Here we are, back with the Golden Guinea again. Paul S has provided me with a photo of his very beautiful Golden Guinea, complete with the twenty-one shillings pricetag which proves my theory wrong. The Golden Guinea did cost a guinea! I think that means the pens must have been later than the thirties as I had surmised. Beautiful as these pens are they are hardly first rate; why would anyone pay twenty-one shillings for these pens when a much better one could be had for far less money? The riddle remains…
Paul also kindly gave me a photo of a pen called “Guinea Pen 21/-“. Going on appearance alone, I would say this is a mid-twenties pen. Never having handled it, I can’t say with certainty, but it looks like a quality pen. Is there any connection between the pens other than the word “guinea”? I suspect not, but at the moment there is no evidence one way or the other.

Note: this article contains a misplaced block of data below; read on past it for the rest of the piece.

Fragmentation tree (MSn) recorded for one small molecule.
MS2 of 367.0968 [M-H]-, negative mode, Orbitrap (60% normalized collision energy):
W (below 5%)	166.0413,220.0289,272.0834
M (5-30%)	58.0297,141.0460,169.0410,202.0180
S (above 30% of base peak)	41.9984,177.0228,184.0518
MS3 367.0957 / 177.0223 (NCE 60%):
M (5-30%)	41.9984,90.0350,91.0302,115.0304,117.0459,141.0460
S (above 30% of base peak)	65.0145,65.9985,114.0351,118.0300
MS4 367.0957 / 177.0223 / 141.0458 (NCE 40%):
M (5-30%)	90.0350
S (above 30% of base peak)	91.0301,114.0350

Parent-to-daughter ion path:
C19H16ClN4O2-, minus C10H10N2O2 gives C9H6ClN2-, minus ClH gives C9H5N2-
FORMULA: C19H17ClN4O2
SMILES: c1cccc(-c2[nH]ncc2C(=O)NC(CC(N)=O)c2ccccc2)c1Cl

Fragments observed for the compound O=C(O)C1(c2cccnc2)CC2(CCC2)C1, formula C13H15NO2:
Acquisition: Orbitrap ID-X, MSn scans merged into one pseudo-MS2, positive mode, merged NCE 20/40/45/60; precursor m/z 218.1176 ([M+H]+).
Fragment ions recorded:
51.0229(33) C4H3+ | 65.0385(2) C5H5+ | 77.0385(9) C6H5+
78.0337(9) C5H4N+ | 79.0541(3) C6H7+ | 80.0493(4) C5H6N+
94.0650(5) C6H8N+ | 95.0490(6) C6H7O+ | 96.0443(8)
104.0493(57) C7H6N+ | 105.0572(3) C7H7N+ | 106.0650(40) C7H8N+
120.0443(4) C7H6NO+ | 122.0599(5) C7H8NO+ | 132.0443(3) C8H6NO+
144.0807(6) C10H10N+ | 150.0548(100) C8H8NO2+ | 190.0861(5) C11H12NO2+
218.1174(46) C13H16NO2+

Incidentally, this pen had had its nib replaced, and with a beautiful New York Mabie Todd overfeed. I’m sure a better home could be found for such a nib!
These pens are indicative of how prolific the fountain pen industry was in Britain. While we enjoy our knowledge of the big names, there is so much that we do not know about the everyday pens that people used for work and correspondence. We are right to congratulate ourselves on how much has been recovered from the past, but there remains so much that is beyond our knowledge and may always remain so.